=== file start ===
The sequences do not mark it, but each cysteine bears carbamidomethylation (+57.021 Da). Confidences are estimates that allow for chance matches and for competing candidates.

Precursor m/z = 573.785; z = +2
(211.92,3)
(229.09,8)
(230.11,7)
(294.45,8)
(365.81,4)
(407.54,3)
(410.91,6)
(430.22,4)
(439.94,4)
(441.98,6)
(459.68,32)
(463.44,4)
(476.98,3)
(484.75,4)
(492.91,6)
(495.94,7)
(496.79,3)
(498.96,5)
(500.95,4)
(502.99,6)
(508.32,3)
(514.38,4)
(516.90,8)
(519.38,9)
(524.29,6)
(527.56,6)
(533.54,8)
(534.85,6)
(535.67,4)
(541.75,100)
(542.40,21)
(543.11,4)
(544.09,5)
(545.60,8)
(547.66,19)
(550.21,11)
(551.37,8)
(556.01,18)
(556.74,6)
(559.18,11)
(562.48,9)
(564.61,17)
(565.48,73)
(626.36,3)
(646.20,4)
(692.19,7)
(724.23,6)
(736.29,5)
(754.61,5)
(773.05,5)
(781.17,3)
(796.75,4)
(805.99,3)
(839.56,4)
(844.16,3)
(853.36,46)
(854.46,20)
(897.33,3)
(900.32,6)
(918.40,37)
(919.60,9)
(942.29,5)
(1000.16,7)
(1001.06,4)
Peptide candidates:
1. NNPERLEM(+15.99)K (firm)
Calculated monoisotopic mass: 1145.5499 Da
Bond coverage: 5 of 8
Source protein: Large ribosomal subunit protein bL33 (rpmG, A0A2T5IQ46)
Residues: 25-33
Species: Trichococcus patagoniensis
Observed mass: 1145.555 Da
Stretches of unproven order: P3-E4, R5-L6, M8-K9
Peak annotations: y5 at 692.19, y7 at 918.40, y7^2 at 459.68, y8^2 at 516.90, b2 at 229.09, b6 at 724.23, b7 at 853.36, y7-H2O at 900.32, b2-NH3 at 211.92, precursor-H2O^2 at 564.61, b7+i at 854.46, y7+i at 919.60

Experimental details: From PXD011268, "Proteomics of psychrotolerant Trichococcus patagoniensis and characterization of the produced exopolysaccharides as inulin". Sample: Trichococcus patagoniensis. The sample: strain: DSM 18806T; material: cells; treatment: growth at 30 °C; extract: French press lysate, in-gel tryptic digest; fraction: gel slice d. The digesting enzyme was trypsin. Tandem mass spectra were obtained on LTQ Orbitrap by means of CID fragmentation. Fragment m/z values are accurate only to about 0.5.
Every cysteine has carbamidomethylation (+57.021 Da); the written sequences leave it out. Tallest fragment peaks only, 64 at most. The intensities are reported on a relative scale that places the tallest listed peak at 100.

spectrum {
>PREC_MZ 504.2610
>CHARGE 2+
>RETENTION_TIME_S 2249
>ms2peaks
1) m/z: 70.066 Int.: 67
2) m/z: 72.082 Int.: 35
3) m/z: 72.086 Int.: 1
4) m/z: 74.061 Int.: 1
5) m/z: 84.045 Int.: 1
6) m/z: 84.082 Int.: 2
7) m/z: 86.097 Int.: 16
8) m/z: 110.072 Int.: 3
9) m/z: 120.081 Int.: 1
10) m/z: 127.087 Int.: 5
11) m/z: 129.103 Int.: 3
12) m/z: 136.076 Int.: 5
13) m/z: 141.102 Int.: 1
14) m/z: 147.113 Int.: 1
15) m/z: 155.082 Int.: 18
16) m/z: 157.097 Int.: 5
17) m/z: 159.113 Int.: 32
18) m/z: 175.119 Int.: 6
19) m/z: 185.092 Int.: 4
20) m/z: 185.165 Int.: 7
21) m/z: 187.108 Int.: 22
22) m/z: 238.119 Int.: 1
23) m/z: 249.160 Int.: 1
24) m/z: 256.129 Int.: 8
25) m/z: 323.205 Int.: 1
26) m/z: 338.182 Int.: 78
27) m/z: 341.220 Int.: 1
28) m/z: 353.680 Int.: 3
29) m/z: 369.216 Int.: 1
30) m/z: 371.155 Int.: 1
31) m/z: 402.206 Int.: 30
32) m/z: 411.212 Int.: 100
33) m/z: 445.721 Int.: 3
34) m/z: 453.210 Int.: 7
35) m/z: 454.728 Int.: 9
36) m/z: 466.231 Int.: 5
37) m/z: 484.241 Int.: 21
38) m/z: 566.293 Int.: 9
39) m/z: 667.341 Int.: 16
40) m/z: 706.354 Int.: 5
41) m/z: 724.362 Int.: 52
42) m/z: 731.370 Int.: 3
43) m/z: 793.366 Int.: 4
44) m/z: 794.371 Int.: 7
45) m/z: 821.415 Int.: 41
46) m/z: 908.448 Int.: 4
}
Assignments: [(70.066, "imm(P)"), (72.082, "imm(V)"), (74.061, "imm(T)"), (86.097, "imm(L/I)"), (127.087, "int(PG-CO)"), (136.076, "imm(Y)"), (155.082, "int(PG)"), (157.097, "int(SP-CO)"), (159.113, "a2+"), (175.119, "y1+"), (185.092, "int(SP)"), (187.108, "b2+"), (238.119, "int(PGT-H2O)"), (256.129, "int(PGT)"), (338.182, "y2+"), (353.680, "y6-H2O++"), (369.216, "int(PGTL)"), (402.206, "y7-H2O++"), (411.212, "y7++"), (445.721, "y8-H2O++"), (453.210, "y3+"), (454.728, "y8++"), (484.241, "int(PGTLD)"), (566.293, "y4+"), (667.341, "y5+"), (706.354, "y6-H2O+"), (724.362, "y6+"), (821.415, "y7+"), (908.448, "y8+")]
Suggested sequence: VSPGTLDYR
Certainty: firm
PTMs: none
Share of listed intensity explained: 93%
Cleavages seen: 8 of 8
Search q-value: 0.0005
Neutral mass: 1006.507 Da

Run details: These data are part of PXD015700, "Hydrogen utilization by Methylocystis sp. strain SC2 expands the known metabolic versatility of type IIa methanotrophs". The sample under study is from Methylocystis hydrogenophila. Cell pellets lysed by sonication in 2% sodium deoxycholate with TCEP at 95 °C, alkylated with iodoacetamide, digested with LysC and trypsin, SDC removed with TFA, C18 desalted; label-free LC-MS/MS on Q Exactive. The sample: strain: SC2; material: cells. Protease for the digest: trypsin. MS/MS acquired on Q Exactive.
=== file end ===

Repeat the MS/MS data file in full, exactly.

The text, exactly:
The sequences do not mark it, but each cysteine bears carbamidomethylation (+57.021 Da). Confidences are estimates that allow for chance matches and for competing candidates.

Precursor m/z = 573.785; z = +2
(211.92,3)
(229.09,8)
(230.11,7)
(294.45,8)
(365.81,4)
(407.54,3)
(410.91,6)
(430.22,4)
(439.94,4)
(441.98,6)
(459.68,32)
(463.44,4)
(476.98,3)
(484.75,4)
(492.91,6)
(495.94,7)
(496.79,3)
(498.96,5)
(500.95,4)
(502.99,6)
(508.32,3)
(514.38,4)
(516.90,8)
(519.38,9)
(524.29,6)
(527.56,6)
(533.54,8)
(534.85,6)
(535.67,4)
(541.75,100)
(542.40,21)
(543.11,4)
(544.09,5)
(545.60,8)
(547.66,19)
(550.21,11)
(551.37,8)
(556.01,18)
(556.74,6)
(559.18,11)
(562.48,9)
(564.61,17)
(565.48,73)
(626.36,3)
(646.20,4)
(692.19,7)
(724.23,6)
(736.29,5)
(754.61,5)
(773.05,5)
(781.17,3)
(796.75,4)
(805.99,3)
(839.56,4)
(844.16,3)
(853.36,46)
(854.46,20)
(897.33,3)
(900.32,6)
(918.40,37)
(919.60,9)
(942.29,5)
(1000.16,7)
(1001.06,4)
Peptide candidates:
1. NNPERLEM(+15.99)K (firm)
Calculated monoisotopic mass: 1145.5499 Da
Bond coverage: 5 of 8
Source protein: Large ribosomal subunit protein bL33 (rpmG, A0A2T5IQ46)
Residues: 25-33
Species: Trichococcus patagoniensis
Observed mass: 1145.555 Da
Stretches of unproven order: P3-E4, R5-L6, M8-K9
Peak annotations: y5 at 692.19, y7 at 918.40, y7^2 at 459.68, y8^2 at 516.90, b2 at 229.09, b6 at 724.23, b7 at 853.36, y7-H2O at 900.32, b2-NH3 at 211.92, precursor-H2O^2 at 564.61, b7+i at 854.46, y7+i at 919.60

Experimental details: From PXD011268, "Proteomics of psychrotolerant Trichococcus patagoniensis and characterization of the produced exopolysaccharides as inulin". Sample: Trichococcus patagoniensis. The sample: strain: DSM 18806T; material: cells; treatment: growth at 30 °C; extract: French press lysate, in-gel tryptic digest; fraction: gel slice d. The digesting enzyme was trypsin. Tandem mass spectra were obtained on LTQ Orbitrap by means of CID fragmentation. Fragment m/z values are accurate only to about 0.5.
Every cysteine has carbamidomethylation (+57.021 Da); the written sequences leave it out. Tallest fragment peaks only, 64 at most. The intensities are reported on a relative scale that places the tallest listed peak at 100.

spectrum {
>PREC_MZ 504.2610
>CHARGE 2+
>RETENTION_TIME_S 2249
>ms2peaks
1) m/z: 70.066 Int.: 67
2) m/z: 72.082 Int.: 35
3) m/z: 72.086 Int.: 1
4) m/z: 74.061 Int.: 1
5) m/z: 84.045 Int.: 1
6) m/z: 84.082 Int.: 2
7) m/z: 86.097 Int.: 16
8) m/z: 110.072 Int.: 3
9) m/z: 120.081 Int.: 1
10) m/z: 127.087 Int.: 5
11) m/z: 129.103 Int.: 3
12) m/z: 136.076 Int.: 5
13) m/z: 141.102 Int.: 1
14) m/z: 147.113 Int.: 1
15) m/z: 155.082 Int.: 18
16) m/z: 157.097 Int.: 5
17) m/z: 159.113 Int.: 32
18) m/z: 175.119 Int.: 6
19) m/z: 185.092 Int.: 4
20) m/z: 185.165 Int.: 7
21) m/z: 187.108 Int.: 22
22) m/z: 238.119 Int.: 1
23) m/z: 249.160 Int.: 1
24) m/z: 256.129 Int.: 8
25) m/z: 323.205 Int.: 1
26) m/z: 338.182 Int.: 78
27) m/z: 341.220 Int.: 1
28) m/z: 353.680 Int.: 3
29) m/z: 369.216 Int.: 1
30) m/z: 371.155 Int.: 1
31) m/z: 402.206 Int.: 30
32) m/z: 411.212 Int.: 100
33) m/z: 445.721 Int.: 3
34) m/z: 453.210 Int.: 7
35) m/z: 454.728 Int.: 9
36) m/z: 466.231 Int.: 5
37) m/z: 484.241 Int.: 21
38) m/z: 566.293 Int.: 9
39) m/z: 667.341 Int.: 16
40) m/z: 706.354 Int.: 5
41) m/z: 724.362 Int.: 52
42) m/z: 731.370 Int.: 3
43) m/z: 793.366 Int.: 4
44) m/z: 794.371 Int.: 7
45) m/z: 821.415 Int.: 41
46) m/z: 908.448 Int.: 4
}
Assignments: [(70.066, "imm(P)"), (72.082, "imm(V)"), (74.061, "imm(T)"), (86.097, "imm(L/I)"), (127.087, "int(PG-CO)"), (136.076, "imm(Y)"), (155.082, "int(PG)"), (157.097, "int(SP-CO)"), (159.113, "a2+"), (175.119, "y1+"), (185.092, "int(SP)"), (187.108, "b2+"), (238.119, "int(PGT-H2O)"), (256.129, "int(PGT)"), (338.182, "y2+"), (353.680, "y6-H2O++"), (369.216, "int(PGTL)"), (402.206, "y7-H2O++"), (411.212, "y7++"), (445.721, "y8-H2O++"), (453.210, "y3+"), (454.728, "y8++"), (484.241, "int(PGTLD)"), (566.293, "y4+"), (667.341, "y5+"), (706.354, "y6-H2O+"), (724.362, "y6+"), (821.415, "y7+"), (908.448, "y8+")]
Suggested sequence: VSPGTLDYR
Certainty: firm
PTMs: none
Share of listed intensity explained: 93%
Cleavages seen: 8 of 8
Search q-value: 0.0005
Neutral mass: 1006.507 Da

Run details: These data are part of PXD015700, "Hydrogen utilization by Methylocystis sp. strain SC2 expands the known metabolic versatility of type IIa methanotrophs". The sample under study is from Methylocystis hydrogenophila. Cell pellets lysed by sonication in 2% sodium deoxycholate with TCEP at 95 °C, alkylated with iodoacetamide, digested with LysC and trypsin, SDC removed with TFA, C18 desalted; label-free LC-MS/MS on Q Exactive. The sample: strain: SC2; material: cells. Protease for the digest: trypsin. MS/MS acquired on Q Exactive.